Here is the latest installment in the Tank Museum’s series of “Tank Chats” featuring historian David Fletcher.
Here is another episode of the Tank Chats series of videos featuring David Fletcher of the Tank Museum.
From the Tank Museum at Bovington:
In 1919 the British Army found itself short of armoured cars when many were needed quickly to police various trouble spots around the world.
In reality it did not make a very good armoured car. It was too big, too unwieldy and slow while the crew got a rough ride on solid tyres. However it was durable and quite a few were still in service when the Second World War began.
From the Tank Museum:
In the 25th Tank Chat David Fletcher explores the First World War Mark VIII tank. The Mark VIII tank, also known as The International was a joint project between the British and American forces, following their entry into the war. Once the designs had been refined massive orders were placed in 1918 and then swiftly cancelled with the end of the war. In the end six Mark VIII tanks were built for Britain of which The Tank Museum’s is the sole surviving example.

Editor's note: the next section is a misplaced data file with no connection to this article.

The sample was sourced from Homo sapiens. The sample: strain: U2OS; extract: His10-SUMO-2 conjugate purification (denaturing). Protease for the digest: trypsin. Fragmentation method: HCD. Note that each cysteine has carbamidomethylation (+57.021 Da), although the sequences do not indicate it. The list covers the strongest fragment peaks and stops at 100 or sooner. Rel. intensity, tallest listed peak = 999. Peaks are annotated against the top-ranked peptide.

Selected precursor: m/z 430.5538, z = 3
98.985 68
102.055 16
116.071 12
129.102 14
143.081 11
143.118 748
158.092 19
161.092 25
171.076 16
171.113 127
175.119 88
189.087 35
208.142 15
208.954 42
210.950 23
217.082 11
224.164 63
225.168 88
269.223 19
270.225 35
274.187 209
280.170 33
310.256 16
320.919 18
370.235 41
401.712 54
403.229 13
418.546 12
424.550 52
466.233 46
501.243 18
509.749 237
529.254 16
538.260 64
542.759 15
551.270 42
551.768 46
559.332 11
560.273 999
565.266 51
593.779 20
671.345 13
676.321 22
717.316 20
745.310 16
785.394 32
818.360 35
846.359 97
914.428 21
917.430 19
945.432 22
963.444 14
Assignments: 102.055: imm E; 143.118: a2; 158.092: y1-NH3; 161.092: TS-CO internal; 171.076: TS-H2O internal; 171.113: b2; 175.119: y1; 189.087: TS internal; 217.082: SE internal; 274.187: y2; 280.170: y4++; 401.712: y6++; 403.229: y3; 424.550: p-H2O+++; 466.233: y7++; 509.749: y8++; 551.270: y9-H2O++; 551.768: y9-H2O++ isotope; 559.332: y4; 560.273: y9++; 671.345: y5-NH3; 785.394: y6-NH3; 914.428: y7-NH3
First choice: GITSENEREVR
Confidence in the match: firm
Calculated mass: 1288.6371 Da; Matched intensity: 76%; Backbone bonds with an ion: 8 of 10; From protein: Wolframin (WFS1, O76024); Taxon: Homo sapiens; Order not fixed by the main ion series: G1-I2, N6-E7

In the 23rd Tank Chat, David Fletcher takes a look at the Hornsby Tractor. The Hornsby Tractor was the first tracked vehicle in service with the British Army. They were designed to tow artillery. The Museum’s example is still running and is the oldest vehicle in the collection.
When the Germans realized what a threat tanks could be, they made their trenches wider to trap them; one answer to this was to build longer tanks and the Mark V was stretched by six feet to create the Mark V*. As an interim solution this was adequate but a further improved version, the Mark V** was designed for 1919.
Find out more about the First World War on the Tank Museum’s Centenary blog, Tank 100 http://www.tank100.com